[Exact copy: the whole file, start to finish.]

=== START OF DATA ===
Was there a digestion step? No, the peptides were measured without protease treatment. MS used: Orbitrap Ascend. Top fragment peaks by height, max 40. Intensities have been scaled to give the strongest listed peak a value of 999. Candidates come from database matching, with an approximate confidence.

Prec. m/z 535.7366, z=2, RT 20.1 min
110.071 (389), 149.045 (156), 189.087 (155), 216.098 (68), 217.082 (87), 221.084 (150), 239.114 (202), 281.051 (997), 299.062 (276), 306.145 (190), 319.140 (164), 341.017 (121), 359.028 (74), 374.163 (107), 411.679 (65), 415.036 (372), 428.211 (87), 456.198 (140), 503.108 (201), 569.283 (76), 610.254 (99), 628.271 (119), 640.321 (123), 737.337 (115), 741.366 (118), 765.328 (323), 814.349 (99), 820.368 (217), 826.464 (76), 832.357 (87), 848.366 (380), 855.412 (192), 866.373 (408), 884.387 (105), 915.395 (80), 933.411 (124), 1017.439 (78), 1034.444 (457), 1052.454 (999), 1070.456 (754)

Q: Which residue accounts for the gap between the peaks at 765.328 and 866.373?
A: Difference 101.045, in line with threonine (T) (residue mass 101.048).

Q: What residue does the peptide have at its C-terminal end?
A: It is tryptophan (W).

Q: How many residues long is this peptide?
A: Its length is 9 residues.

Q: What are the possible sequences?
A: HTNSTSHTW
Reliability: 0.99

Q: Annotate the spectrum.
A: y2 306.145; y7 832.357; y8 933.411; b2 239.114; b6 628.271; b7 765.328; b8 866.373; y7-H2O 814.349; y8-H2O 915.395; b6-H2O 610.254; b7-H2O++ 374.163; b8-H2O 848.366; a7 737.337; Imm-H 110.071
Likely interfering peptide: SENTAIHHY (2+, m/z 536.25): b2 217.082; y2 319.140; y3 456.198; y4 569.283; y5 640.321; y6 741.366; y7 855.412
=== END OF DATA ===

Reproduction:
Was there a digestion step? No, the peptides were measured without protease treatment. MS used: Orbitrap Ascend. Top fragment peaks by height, max 40. Intensities have been scaled to give the strongest listed peak a value of 999. Candidates come from database matching, with an approximate confidence.

Prec. m/z 535.7366, z=2, RT 20.1 min
110.071 (389), 149.045 (156), 189.087 (155), 216.098 (68), 217.082 (87), 221.084 (150), 239.114 (202), 281.051 (997), 299.062 (276), 306.145 (190), 319.140 (164), 341.017 (121), 359.028 (74), 374.163 (107), 411.679 (65), 415.036 (372), 428.211 (87), 456.198 (140), 503.108 (201), 569.283 (76), 610.254 (99), 628.271 (119), 640.321 (123), 737.337 (115), 741.366 (118), 765.328 (323), 814.349 (99), 820.368 (217), 826.464 (76), 832.357 (87), 848.366 (380), 855.412 (192), 866.373 (408), 884.387 (105), 915.395 (80), 933.411 (124), 1017.439 (78), 1034.444 (457), 1052.454 (999), 1070.456 (754)

Q: Which residue accounts for the gap between the peaks at 765.328 and 866.373?
A: Difference 101.045, in line with threonine (T) (residue mass 101.048).

Q: What residue does the peptide have at its C-terminal end?
A: It is tryptophan (W).

Q: How many residues long is this peptide?
A: Its length is 9 residues.

Q: What are the possible sequences?
A: HTNSTSHTW
Reliability: 0.99

Q: Annotate the spectrum.
A: y2 306.145; y7 832.357; y8 933.411; b2 239.114; b6 628.271; b7 765.328; b8 866.373; y7-H2O 814.349; y8-H2O 915.395; b6-H2O 610.254; b7-H2O++ 374.163; b8-H2O 848.366; a7 737.337; Imm-H 110.071
Likely interfering peptide: SENTAIHHY (2+, m/z 536.25): b2 217.082; y2 319.140; y3 456.198; y4 569.283; y5 640.321; y6 741.366; y7 855.412